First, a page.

They’re the same size as the Honey Gourami which ranges from 2” – 2.5” max.

sunset honey gourami fish side profile
Sunset Honey Gourami
Red Honey Gourami

Another color variation of the Honey Gourami is the Red Honey Gourami. They’re captive bred to have a deeper red coloration that generally extends to the fins and tail. There are hybrid versions related to the Sunset Thicklip Gourami and they have transparent tails as well. Similar to Honey and Sunset Gouramis, they have a silver to black underside and small lips.

red honey gourami fish profile
Red Honey Gourami – available on Amazon
Sunset Thick-lipped Gourami

Sunset Thick-lipped Gouramis (Trichogaster labiosa) are larger at about 4” and the name is often confused with Sunset Honey Gouramis. They have a deep orange-red body coloration while their tail is completely transparent along with parts of the dorsal fin. You can also identify them by their “thick-lips” which is more pronounced than other dwarf gourami species. To add more confusion, their colors are often confused with the color variation Red Honey Gouramis.

sunset thicklip gourami fish side profile
Sunset Thicklip Gourami
Pearl Gourami

Also known as Leeri or Lace Gourami, Pearl Gouramis are very popular for aquariums larger than 30 gallons. Similar to Celestial Pearl Danios, they’re covered in small, iridescent spots or “pearls” across their body. The spots can vary in color from shiny silver to light gold. Similar to Honey Gouramis, they can exhibit a horizontal stripe across the middle of the body.

Pearl Gourami – available on Amazon
Three Spot Gourami

Three Spot Gouramis typically average about 5” in size. They have 2 spots on their body that’s perfectly aligned with their eye, which is considered the third spot. Their body is typically a silver-blue tone and their fins can have smaller dot patterns. Their bellies and bottom anal fins can sometimes have subtle shades of yellow-gold.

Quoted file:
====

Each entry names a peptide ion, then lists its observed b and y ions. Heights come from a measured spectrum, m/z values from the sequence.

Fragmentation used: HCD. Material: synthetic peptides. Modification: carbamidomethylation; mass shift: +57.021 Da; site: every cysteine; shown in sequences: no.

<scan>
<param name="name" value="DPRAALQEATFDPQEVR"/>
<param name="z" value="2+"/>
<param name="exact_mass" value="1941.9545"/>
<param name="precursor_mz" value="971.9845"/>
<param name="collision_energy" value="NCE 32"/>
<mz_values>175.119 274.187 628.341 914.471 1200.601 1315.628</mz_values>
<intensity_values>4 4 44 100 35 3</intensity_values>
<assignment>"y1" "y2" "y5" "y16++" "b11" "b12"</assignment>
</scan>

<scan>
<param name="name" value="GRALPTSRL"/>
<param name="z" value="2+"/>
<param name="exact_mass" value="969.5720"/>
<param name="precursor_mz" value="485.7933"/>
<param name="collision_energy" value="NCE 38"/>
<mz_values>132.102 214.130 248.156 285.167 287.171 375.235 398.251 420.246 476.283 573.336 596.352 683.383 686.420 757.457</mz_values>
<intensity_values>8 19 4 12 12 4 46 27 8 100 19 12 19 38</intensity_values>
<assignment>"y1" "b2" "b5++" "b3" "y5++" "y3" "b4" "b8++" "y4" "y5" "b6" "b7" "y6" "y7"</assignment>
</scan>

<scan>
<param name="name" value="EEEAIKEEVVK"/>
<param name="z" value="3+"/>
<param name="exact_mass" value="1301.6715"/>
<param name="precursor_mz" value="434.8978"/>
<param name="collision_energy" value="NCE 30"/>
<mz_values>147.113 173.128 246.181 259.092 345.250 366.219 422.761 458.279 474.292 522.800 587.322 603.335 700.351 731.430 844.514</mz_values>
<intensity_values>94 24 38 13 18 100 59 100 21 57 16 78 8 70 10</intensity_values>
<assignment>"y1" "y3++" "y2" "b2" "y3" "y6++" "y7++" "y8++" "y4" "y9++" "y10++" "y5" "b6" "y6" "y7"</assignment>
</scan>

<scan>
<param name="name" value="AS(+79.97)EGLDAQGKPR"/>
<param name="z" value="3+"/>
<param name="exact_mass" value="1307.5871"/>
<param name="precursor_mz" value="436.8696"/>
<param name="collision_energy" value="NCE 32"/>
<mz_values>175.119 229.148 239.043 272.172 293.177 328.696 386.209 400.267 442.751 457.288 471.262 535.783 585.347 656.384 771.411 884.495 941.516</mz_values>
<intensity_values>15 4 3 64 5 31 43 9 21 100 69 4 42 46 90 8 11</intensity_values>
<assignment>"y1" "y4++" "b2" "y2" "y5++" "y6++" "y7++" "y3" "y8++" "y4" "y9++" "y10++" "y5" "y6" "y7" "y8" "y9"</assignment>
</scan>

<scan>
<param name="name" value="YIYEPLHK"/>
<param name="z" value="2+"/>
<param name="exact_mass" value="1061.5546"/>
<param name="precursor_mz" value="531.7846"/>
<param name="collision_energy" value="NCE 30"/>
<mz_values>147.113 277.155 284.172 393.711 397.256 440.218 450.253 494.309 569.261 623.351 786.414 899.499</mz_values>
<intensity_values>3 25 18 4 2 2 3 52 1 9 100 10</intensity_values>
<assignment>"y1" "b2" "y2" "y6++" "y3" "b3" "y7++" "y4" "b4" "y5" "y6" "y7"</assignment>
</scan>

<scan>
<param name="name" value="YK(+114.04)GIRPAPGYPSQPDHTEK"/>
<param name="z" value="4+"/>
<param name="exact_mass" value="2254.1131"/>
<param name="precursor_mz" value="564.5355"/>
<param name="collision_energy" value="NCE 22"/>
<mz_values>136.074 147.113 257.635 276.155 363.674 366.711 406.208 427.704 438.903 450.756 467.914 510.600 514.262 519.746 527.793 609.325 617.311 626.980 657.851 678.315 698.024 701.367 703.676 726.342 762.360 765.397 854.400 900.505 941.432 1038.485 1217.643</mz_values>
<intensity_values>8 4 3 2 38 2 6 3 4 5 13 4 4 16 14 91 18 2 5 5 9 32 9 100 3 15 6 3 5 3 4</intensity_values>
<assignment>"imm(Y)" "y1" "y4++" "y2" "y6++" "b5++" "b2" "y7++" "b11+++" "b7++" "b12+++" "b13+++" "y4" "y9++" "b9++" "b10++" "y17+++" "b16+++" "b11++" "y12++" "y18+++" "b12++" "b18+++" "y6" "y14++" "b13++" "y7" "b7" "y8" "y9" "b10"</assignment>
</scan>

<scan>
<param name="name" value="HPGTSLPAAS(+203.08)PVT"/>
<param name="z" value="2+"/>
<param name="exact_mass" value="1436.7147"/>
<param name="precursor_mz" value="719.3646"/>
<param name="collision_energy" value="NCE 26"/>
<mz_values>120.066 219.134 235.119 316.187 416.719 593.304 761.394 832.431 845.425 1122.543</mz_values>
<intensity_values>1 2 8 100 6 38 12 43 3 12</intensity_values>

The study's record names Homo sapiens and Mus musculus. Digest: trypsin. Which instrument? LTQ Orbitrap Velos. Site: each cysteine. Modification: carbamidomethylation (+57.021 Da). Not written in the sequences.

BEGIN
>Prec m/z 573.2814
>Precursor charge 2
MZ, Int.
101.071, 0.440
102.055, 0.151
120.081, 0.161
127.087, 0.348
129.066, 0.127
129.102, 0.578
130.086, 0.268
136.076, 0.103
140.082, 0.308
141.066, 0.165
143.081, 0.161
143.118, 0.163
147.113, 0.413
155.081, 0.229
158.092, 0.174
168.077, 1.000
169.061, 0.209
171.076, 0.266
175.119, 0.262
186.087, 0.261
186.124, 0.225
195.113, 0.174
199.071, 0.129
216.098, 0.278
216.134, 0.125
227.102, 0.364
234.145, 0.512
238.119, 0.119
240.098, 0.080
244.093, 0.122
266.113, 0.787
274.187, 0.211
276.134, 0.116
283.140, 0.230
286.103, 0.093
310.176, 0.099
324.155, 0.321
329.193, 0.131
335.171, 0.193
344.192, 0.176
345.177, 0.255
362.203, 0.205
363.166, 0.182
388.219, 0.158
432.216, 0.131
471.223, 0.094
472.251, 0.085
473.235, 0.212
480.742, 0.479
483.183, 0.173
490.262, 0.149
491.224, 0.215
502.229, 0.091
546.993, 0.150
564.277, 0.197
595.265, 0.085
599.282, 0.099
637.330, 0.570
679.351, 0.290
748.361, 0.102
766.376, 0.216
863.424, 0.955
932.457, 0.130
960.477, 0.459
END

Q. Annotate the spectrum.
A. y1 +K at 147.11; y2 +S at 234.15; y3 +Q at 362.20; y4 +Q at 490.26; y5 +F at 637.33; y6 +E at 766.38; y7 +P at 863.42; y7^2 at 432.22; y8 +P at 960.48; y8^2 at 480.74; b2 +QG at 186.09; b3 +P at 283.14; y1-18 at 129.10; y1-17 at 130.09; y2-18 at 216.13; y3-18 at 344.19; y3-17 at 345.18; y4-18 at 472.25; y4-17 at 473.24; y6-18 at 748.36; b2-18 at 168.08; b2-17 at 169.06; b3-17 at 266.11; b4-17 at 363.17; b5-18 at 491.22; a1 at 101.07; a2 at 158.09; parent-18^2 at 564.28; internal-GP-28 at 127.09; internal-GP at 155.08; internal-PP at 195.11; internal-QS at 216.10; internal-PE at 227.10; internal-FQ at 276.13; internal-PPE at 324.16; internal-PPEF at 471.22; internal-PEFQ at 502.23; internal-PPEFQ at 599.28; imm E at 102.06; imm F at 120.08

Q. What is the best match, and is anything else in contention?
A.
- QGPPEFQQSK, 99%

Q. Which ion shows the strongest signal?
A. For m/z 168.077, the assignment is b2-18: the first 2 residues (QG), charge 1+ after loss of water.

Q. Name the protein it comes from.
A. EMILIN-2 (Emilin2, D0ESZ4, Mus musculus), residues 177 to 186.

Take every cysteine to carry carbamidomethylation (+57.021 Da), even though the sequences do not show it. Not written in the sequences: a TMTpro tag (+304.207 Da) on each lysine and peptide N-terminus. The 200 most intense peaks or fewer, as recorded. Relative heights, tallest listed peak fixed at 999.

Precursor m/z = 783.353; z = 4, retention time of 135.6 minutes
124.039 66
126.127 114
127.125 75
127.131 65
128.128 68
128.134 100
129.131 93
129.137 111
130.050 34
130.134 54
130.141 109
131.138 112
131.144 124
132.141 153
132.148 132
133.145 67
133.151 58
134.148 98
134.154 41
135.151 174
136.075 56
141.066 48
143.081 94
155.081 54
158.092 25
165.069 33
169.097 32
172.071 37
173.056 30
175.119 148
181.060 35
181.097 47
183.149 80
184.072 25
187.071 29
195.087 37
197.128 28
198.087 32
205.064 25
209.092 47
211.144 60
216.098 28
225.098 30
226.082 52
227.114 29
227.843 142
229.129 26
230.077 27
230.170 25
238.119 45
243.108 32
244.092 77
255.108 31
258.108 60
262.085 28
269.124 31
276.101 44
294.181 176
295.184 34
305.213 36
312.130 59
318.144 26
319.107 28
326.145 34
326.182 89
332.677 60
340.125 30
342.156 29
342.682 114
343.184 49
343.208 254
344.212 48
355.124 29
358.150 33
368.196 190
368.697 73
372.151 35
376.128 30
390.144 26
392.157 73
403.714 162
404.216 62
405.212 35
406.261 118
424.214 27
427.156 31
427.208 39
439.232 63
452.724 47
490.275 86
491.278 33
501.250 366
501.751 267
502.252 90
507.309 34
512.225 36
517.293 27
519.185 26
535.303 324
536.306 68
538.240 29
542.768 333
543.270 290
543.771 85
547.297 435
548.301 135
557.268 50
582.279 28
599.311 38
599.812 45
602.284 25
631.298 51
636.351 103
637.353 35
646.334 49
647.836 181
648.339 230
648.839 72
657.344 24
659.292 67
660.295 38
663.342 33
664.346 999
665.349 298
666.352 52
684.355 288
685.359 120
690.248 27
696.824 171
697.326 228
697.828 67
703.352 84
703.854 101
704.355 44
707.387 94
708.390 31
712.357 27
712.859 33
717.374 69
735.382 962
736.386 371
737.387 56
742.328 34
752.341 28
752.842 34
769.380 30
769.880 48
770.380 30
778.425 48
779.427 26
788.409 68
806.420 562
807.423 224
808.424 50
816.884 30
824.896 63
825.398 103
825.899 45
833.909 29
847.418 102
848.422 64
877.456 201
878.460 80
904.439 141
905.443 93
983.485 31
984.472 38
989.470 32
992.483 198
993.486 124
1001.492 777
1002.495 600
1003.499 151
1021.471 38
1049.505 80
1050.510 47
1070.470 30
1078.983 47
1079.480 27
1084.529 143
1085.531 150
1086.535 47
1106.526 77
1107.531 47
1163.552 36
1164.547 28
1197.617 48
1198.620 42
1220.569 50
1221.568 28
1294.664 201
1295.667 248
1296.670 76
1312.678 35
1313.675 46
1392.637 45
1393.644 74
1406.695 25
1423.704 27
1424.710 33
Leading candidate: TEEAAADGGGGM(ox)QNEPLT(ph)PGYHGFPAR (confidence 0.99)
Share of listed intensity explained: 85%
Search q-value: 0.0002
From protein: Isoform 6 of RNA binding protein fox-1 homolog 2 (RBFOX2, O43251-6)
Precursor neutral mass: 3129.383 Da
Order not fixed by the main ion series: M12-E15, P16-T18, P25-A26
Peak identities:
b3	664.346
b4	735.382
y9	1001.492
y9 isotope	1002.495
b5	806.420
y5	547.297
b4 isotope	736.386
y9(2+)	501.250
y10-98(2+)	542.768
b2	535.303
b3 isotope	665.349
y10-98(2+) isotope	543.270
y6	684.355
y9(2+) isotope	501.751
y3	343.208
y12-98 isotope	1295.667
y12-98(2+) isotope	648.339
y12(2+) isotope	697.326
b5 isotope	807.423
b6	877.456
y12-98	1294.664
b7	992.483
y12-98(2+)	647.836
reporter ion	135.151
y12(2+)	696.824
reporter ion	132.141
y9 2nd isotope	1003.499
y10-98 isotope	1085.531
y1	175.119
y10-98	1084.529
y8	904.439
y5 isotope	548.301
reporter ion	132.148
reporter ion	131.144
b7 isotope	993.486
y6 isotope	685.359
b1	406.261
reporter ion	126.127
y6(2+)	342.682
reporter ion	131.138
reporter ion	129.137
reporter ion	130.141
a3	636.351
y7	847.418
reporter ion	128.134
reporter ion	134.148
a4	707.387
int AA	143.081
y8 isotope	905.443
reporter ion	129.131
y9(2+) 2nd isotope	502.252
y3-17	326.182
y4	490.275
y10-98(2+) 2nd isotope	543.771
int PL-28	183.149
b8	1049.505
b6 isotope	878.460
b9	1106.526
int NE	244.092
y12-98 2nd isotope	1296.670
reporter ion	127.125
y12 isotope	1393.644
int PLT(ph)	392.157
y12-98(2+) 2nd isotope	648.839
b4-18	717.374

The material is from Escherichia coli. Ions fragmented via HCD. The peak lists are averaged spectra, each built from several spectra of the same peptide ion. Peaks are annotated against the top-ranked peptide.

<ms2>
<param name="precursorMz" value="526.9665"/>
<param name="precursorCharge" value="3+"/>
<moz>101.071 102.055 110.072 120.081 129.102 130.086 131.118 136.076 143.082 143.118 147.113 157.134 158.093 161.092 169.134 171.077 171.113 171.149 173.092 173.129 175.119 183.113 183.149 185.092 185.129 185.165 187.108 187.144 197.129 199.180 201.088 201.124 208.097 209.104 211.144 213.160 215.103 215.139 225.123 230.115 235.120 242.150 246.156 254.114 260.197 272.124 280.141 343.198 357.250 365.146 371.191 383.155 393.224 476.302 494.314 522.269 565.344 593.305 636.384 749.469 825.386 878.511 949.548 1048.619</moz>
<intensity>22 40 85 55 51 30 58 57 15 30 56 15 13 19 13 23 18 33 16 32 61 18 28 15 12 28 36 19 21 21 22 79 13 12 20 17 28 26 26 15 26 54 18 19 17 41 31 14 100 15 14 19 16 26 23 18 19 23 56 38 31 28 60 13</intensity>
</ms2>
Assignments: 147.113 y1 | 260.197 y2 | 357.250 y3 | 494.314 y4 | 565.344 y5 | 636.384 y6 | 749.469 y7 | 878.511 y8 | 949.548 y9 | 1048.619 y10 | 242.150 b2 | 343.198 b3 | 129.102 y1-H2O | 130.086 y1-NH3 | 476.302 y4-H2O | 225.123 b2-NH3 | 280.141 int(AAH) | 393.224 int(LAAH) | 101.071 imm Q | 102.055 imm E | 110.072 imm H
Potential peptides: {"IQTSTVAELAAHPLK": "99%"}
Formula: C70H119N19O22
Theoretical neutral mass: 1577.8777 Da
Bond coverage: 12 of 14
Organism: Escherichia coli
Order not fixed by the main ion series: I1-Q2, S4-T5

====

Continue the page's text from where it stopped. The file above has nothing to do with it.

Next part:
three spot gourami fish side profile
Three-Spot Gourami
Lavender Gourami

Lavender Gouramis are actually a color variation of the Three Spot Gourami. While their bellies can still be yellow, the upper portion of the body and head is purple / lavender in color. Their distinct and natural lavender color make them a great feature fish.

lavender gourami fish side profile
Lavender Gourami – available on Amazon
Opaline Gourami

Opaline Gouramis are another color variation from the Three Spot Gourami. Their 3 spots are not as distinct, but their blue iridescent body is complemented with gray marbling patterns. The tail and fins still have little dots which makes a great contrast. Slightly more vibrant and unique in patterns, Opaline Gouramis are very popular and can easily be found in local fish stores.

Opaline Gourami – available on Amazon
Blue Gourami

Blue Gouramis  are slightly larger in size, averaging about 5.5” – 6”. They’re a cross breed between Three Spot and Opaline Gouramis and known for their light blue color with darker marbling patterns. Vibrant and color popping, they make a great feature in a community with other mid-dwelling nano fish.

Blue Gourami

Large Gouramis

Kissing Gourami

In the wild, Kissing Gouramis can get up to 12” in size. Captive bred ones generally reach about 6” and have a silver-pink body color. What makes them unique is their puckered “kissing” lips. Contrary to their fun-loving appearance, Kissing Gouramis are semi-aggressive and pucker their lips when eating or expressing territory. Two males in the same tank will most likely fight and smaller fish will get bullied. Tank mates should include small cichlids, barbs and medium size bottom dwellers.

Kissing Gourami
Giant Gourami

Giant Gouramis are loners. They don’t interact much with other fish and need a lot of space. Local fish stores sell them as 6” juveniles, but they can reach up to 18” in the tank and up to 24” in the wild. They typically have a yellow-gold body with pale blue striping. There are a few other color variations as well, such as the darker gray with a fully red tail. Although they’re relatively hardy and easy to care for fish, they’re not quite for beginners. Similar to arowanas, you’ll need a tank up to 200 gallons with lots of plants to keep them comfortable.

Giant Gourami

All Things Considered

With the right setup, one of the various types of gourami can make a great feature fish to any aquarium.  Although they are considered peaceful, they can be very territorial and aggressive to each other.  Like a betta fish, you can keep them as a single within a community but two males in the same tank will most likely fight.  Always have a higher ratio of females and provide a lot of room to spread out and hide.  They’re top-dwelling labyrinth fish, so a wider tank with tall plants and swim space is ideal.